Tuesday, February 14, 2012

Mourning The Death Of The Starter Pack.

I first started playing Magic: The Gathering all the way back in 1993. The
current set at the time was called unlimited, but revised was just being
released. And when I rushed out to buy my first cards, it was two starter packs that
I picked up. When you bought cards back then you only had two options: a 15 card
booster that came with no lands, or a starter. The starters were wonderful, they
came with a little card sized rulebook(yes the rules fit on a little pocket
booklet back then), and 60 cards including lands for about 8 bucks. They were
unbeatable for beginners or building a collection of cards on a budget. Sadly, I
am told they quit producing starters years ago.

For me, the starter pack has been a preferred option when I was able to afford to
buy cards, you could get a nice assortment of cards and you got a perfect little
box to carry a deck in. One of my favorite things though was how well it lent
itself to sealed deck tournaments. You could buy into a evening of fun at a
local store for the price of a starter usually or so and then have loads of fun
playing other players. No matter the skill or how vast their collection you were on
a more even footing, and even if you lost every match you got to keep your

I have seen many changes over the years, especially when I played regularly. The
subtle slow change in atmosphere and flavor as editions passed like ages of a
long history. Some parts I never cared for, some sets I never liked the feel of,
and some changes I still puzzle over. But the death of the Starter pains me, it
even has gotten me to thinking about a number of things.

For example; it's common knowledge that I have never had a great deal of
resources at my disposal to buy cards. Unlike some of my peers who I would watch
order entire boxes at each set's launch, I only managed an occasional pack or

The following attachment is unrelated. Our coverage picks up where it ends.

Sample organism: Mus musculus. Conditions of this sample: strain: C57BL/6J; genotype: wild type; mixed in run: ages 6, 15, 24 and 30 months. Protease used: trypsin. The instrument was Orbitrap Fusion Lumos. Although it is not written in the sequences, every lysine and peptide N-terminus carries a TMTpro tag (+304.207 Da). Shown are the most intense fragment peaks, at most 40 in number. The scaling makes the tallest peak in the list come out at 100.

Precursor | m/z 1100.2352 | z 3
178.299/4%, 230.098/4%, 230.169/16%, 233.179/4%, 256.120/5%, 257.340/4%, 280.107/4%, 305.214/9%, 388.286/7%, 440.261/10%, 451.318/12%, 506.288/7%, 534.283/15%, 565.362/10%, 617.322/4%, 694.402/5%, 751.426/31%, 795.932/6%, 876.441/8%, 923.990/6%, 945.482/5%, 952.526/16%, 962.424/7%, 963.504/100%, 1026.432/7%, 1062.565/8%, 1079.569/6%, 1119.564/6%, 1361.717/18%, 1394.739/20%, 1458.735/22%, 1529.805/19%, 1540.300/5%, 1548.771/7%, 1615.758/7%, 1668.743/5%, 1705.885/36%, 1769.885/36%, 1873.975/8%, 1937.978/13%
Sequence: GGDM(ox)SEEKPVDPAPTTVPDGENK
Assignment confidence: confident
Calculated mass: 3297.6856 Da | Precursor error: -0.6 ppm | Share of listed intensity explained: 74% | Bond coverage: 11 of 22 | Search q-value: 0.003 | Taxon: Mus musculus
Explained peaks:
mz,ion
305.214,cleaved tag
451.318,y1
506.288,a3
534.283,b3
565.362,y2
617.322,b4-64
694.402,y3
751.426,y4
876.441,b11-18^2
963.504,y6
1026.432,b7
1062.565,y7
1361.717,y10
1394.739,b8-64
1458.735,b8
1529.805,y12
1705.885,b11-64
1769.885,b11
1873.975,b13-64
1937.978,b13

two. There was once I got a box on clearance at our local store but it was
really cheap(ridiculously so). So for me, like some others out there, I never played with these
fabled decks littered with cards like the 'power nine.' I always made do with
whatever I had or could trade for which often amounted to cards some sneered

You wanna know something though? I can't count the number of times seasoned
players have scoffed at my decks, at cards they saw when they were younger and
regarded as junk and found themselves cursing my name. Have I routinely bested
those I played with enough to be considered some unbeatable player of legend;
far from it. I have never won a tournament, not even finished in the top 3 or
so. There are some dear friends and family members to this day I don't think I
have ever legitimately beaten. But I have had countless hours of fun playing,
and more than my share of surprise victories.

In my opinion, some sets may lack a certain value, some cards may even have a
limited scope to their worth, but very few can actually be called worthless. I
sold my cards years ago to a dear friends parents for Christmas so they could
give them to him as a gift. It was really the only way they could afford to get
him some cards of his own. Awhile later I was dying to play again and some of my
own friends jestingly took mercy on me and donated stacks of common cards to me.
I made good use of them as I built decks to play with, some of which actually
made them scratch their heads and review their previous thoughts on some cards. Others still mockingly laugh at me anytime they see a Kird Ape(You know who you are!), or a dwarf deck.

But since the death of the starter, and this is merely my own conjecture at this
point, it seems like the more modern players have a highly skewed view. It is
almost seems like if the cards aren't the current trendy combo's or your deck isn't
built similar to some pro's ideal build that your not a skilled player. The
current methodology sounds like players are expected to buy entire boxes of
cards to devour for the cream of the crop rares and then discard the rest as
fodder. This idea never set well with me then and still doesn't now. As a old
player thinking to try and pick up some of the newer cards(as finances permit) I
was hoping to start with a *shock-shock* starter or two. Boosters are fine for
some stuff but the limited number of cards never appealed to me. And now with
these new 'fat packs' I think they have something similar to starters but way
too expensive.

So, I guess if you'll excuse me I'll spend a moment of silence to mourn the
death of a classic part of Magic's culture and history. Perhaps I'll use it to
ponder just what kids put their cards in these days... We used to be quite
inventive ourselves, is this generation lacking ingenuity as well?